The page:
City of LA sues Deutsche Bank over foreclosed properties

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Brian Watt/KPCC

Los Angeles City Attorney Carmen Trutanich stands by map of Deutsche Bank-controlled properties in Los Angeles.

The city of Los Angeles is suing Deutsche Bank, claiming the German financial institution has allowed hundreds of foreclosed properties to fall into disrepair. It also alleges Deutsche Bank illegally evicted hundreds of low-income tenants.

City attorney Carmen Trutanich stood by a Los Angeles map stained with blue dots. Each dot indicates a property held by Deutsche Bank. Trutanich says during the housing boom and bust, Deutsche Bank’s subsidiaries acquired more than 2,000 properties in LA through foreclosure.

“It’s time to recognize that the fraud committed on Wall Street turns into blight on Main Street,” Trutanich says.

Trutanich and other city officials say Deutsche Bank is trying to empty out the foreclosed properties so it can sell them. Doug Guthrie, who runs the Los Angeles Housing Department, says his department has seen a lot of foreclosure cases end in the eviction of low-income tenants.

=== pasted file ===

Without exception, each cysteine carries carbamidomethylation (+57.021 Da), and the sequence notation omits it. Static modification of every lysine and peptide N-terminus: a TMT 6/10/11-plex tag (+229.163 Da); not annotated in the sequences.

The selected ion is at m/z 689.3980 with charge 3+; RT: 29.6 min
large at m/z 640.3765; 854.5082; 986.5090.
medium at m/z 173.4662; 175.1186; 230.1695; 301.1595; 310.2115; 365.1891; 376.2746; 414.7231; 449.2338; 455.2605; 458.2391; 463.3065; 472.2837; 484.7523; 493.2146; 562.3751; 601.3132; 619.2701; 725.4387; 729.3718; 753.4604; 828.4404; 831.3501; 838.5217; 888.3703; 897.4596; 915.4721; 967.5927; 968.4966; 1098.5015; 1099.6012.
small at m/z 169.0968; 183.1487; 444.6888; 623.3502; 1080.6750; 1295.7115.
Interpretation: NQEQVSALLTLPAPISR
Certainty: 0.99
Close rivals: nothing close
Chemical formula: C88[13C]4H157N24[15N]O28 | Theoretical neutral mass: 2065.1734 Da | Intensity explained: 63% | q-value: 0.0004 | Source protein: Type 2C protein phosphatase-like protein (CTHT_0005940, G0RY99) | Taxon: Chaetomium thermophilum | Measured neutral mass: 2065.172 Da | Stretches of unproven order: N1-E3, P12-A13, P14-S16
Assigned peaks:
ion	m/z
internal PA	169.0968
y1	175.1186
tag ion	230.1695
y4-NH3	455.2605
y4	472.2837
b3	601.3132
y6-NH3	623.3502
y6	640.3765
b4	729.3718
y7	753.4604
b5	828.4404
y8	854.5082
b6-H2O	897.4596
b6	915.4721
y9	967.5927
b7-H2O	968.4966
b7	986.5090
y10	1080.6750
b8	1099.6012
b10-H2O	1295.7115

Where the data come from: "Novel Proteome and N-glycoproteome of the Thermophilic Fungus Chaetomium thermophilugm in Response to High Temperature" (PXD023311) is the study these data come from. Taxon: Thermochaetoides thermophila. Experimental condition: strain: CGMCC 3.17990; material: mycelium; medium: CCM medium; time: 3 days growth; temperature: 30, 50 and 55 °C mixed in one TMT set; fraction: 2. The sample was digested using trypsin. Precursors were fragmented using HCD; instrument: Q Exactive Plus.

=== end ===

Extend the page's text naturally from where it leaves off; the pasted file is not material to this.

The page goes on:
“And Deutsche Bank has not come to the table, has not been cooperative, has not agreed to work with us on this,” says Guthrie.

Deutsche Bank maintains the companies handling the loans are responsible for evictions and other actions against tenants. Councilwoman Janice Hahn pointed at photos that the City Attorney says show some of Deutsche Bank’s LA properties. They’re boarded up and covered with graffiti.

“They don’t pick up trash. They don’t mow the grass,” says Hahn. “And this bank gets away with millions while our neighborhoods are stuck holding the bag.”

Here again, Deutsche Bank maintains the upkeep on foreclosed properties falls to the companies handling the loans. The bank says it offered to help the LA City Attorney get in touch with those loan servicers but was turned down.

Interactive Deutsche Bank Map

View Interactive Deutsche Bank Map in a larger map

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